All that swirled around Branca after Thomson's home run still obscures how effective a pitcher he had been. In 1947, at age 21, he produced a 21-13 record and 2.67 ERA in 280 innings. He led the NL in starts with 36, placed 11th in the balloting for Most Valuable Player -- the Cy Young Award wasn't introduced until 1956 -- and was an All-Star for the first of three times. He started the All-Star Game in 1948.
"When I was healthy, I was one of the best pitchers in both leagues," Branca said.
His record was 12-6 soon after that All-Star Game start when another freak injury undermined his career. Branca recalled a pregame warmup when "a couple of idiot teammates" were intentionally throwing short hops to each other. One was thrown so hard that when it skipped past the man with a glove and struck Branca in the shin, it knocked him out. Two weeks later, Branca was hospitalized with a bone infection. He won two of five decisions thereafter that season.
He won 13 games in 1949 and again in 1951. But his career was essentially over in 1954 when, at age 28, he made five second-half appearances for the Yankees. He returned to the Dodgers in September 1956 for a two-inning appearance, then turned his attention to supporting his family via different means, working in the insurance business. He did well in that role, too.
A native of Mount Vernon, N.Y., on the Bronx border, Ralph Theodore Joseph Branca was the 15th of 17 children born to Kati (née Berger), who had immigrated from Hungary, and John Branca, a trolley-car conductor with Italian roots. He was raised Catholic but learned late in life that his mother was Jewish. Two of her relatives died in Nazi concentration camps.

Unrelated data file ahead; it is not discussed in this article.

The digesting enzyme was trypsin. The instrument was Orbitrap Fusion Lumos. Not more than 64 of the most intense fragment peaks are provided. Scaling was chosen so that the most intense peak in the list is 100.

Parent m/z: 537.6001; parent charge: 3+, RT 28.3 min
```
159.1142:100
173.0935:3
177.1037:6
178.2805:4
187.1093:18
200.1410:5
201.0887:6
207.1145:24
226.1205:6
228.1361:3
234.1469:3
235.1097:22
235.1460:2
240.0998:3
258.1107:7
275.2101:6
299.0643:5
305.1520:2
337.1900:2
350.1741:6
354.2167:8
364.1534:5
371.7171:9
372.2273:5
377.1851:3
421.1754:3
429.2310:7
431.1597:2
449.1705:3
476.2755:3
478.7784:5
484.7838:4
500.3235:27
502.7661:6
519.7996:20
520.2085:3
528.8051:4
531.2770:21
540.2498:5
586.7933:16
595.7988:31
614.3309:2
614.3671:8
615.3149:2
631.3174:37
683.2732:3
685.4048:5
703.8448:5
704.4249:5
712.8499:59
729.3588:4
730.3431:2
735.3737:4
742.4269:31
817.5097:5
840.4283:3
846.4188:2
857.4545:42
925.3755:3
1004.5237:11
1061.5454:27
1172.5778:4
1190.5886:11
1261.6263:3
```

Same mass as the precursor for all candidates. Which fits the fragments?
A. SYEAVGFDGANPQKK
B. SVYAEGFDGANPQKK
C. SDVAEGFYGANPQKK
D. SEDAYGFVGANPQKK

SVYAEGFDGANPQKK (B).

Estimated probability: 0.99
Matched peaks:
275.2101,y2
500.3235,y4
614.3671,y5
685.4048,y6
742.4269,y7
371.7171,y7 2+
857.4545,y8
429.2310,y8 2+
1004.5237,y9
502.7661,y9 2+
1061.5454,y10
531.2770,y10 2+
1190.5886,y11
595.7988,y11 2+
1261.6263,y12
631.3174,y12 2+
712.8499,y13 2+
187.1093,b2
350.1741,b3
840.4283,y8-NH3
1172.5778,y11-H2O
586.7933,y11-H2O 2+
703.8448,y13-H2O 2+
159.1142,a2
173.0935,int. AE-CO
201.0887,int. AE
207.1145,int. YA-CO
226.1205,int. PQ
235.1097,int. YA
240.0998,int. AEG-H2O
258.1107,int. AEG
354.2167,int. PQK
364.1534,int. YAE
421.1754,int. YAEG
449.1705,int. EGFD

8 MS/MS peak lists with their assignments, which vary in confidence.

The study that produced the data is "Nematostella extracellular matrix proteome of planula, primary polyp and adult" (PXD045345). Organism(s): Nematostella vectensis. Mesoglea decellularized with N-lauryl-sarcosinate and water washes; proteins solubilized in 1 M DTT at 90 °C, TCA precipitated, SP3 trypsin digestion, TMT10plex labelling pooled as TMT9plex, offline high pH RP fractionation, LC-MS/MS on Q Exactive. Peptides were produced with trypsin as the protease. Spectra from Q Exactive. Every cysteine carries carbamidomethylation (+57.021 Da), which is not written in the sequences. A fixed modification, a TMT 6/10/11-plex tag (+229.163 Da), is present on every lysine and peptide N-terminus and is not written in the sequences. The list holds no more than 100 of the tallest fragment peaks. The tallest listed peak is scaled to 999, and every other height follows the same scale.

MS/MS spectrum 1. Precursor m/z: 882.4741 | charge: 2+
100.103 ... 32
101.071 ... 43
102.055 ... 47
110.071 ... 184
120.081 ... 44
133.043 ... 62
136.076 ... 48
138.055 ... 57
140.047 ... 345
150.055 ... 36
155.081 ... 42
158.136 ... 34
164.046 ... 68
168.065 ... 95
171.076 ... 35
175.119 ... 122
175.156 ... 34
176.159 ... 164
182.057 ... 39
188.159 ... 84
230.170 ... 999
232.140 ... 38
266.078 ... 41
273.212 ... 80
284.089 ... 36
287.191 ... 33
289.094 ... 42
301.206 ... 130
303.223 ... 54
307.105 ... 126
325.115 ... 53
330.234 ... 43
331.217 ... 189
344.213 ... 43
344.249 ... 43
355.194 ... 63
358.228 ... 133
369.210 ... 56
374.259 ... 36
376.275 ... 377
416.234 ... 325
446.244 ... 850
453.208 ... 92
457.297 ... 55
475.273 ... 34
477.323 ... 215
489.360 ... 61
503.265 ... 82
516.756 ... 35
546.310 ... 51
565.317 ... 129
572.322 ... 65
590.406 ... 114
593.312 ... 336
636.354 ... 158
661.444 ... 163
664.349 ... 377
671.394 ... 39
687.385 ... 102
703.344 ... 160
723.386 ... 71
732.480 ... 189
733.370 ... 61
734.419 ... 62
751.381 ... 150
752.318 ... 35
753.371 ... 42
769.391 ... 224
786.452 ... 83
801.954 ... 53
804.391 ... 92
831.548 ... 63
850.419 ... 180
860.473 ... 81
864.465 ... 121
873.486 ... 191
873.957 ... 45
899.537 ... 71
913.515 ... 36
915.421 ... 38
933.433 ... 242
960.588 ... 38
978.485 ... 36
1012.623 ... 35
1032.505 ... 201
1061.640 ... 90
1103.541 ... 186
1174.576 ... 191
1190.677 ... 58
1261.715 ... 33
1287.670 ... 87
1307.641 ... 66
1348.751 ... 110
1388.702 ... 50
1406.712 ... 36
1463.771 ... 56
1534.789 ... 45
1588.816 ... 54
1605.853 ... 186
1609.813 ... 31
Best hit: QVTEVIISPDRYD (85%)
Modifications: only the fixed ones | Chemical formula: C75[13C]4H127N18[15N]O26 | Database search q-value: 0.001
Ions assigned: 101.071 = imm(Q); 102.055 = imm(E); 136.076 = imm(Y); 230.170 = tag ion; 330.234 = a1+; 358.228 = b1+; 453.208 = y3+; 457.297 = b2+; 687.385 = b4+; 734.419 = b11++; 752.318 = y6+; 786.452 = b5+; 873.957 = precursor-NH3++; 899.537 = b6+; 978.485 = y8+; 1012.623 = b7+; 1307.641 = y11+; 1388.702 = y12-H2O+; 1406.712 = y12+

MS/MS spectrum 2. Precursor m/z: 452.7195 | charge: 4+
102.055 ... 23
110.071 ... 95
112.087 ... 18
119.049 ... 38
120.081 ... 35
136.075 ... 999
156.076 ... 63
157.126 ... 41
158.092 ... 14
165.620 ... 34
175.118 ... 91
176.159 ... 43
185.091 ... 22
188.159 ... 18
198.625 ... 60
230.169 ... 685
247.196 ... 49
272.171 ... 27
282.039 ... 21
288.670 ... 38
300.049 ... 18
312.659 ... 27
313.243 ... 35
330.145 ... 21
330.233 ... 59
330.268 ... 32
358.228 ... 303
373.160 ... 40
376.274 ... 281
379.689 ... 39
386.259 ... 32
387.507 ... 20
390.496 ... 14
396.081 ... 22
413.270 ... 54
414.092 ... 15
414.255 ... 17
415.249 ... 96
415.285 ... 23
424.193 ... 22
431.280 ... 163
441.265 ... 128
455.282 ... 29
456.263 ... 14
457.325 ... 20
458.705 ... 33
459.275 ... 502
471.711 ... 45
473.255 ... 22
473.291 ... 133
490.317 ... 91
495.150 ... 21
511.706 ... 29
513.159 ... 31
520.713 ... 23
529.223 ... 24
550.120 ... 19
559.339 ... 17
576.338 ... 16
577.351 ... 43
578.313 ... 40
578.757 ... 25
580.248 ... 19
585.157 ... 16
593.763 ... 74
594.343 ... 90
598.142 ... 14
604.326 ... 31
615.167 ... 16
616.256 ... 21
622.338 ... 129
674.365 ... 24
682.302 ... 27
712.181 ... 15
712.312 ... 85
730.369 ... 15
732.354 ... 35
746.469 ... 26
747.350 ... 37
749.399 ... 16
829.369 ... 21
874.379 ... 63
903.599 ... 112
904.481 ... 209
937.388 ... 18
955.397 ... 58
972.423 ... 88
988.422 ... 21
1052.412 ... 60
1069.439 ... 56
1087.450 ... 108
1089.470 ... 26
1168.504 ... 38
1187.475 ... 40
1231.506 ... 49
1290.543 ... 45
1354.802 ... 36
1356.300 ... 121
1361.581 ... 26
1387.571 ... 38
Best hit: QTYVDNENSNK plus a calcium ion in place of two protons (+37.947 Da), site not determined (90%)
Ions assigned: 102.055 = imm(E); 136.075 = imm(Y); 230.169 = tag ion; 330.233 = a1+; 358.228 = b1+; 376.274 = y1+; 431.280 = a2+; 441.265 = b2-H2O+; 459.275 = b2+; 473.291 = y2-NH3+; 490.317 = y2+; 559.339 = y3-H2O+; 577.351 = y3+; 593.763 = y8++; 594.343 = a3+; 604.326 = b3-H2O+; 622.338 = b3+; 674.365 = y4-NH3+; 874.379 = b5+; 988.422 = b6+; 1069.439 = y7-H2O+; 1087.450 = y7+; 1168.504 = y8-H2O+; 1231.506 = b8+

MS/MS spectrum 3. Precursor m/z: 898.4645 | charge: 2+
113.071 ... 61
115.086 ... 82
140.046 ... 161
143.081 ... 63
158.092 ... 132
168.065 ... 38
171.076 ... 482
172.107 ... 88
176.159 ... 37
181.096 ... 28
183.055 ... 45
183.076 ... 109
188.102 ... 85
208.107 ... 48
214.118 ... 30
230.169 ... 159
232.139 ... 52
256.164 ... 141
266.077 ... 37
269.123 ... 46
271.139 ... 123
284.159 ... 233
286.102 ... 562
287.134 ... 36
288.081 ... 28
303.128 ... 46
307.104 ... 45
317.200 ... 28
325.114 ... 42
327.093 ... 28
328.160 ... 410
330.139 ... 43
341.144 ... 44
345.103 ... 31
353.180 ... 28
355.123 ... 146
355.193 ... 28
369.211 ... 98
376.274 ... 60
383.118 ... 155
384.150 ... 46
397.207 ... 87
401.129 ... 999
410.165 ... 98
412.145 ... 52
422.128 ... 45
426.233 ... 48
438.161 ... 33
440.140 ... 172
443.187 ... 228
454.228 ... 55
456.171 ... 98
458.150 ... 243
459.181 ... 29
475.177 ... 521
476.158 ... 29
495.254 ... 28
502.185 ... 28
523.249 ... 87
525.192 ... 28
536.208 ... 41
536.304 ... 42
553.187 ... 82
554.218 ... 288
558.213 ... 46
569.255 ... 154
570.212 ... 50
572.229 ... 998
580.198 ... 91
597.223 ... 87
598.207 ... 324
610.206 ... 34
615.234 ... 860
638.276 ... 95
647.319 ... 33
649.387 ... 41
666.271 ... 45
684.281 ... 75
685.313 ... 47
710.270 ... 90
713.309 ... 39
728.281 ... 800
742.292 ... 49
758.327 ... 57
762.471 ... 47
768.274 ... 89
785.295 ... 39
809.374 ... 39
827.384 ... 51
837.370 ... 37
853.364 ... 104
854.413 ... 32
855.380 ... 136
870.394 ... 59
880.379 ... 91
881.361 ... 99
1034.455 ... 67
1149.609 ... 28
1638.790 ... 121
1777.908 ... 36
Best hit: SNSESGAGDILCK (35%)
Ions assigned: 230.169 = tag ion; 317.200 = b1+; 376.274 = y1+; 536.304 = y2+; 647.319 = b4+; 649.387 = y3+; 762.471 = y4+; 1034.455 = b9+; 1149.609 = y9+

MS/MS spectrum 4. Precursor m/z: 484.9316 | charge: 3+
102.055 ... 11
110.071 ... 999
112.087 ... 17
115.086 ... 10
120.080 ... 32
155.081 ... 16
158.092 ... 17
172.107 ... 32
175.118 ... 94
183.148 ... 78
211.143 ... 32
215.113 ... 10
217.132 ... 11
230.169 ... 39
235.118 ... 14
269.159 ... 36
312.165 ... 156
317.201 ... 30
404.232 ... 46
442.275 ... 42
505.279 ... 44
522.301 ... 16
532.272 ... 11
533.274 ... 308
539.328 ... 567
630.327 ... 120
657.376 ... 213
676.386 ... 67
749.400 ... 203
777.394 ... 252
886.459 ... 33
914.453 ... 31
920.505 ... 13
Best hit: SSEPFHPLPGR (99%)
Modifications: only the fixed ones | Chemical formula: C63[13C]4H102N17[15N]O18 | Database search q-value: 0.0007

He played basketball and baseball and rooted for the Giants as an adolescent. His marriage to Ann began 17 days after the "Shot Heard 'Round the World." For years, when the calendar reached Oct. 3, she wished her husband a happy anniversary.
Ann Mulvey was the daughter of a 25-percent owner of the Dodgers. Their daughter Mary married Valentine, former manager of the Rangers, Mets and Red Sox.
Branca produced an 88-68 record and 3.79 ERA with 829 strikeouts in 1,484 innings in 12 seasons, numbers that are quite incidental in a review of his career.
"On behalf of Major League Baseball, I send my best wishes to Ralph's wife Ann, his daughter Mary, his son-in-law Bobby Valentine and his many friends throughout the national pastime," Manfred said.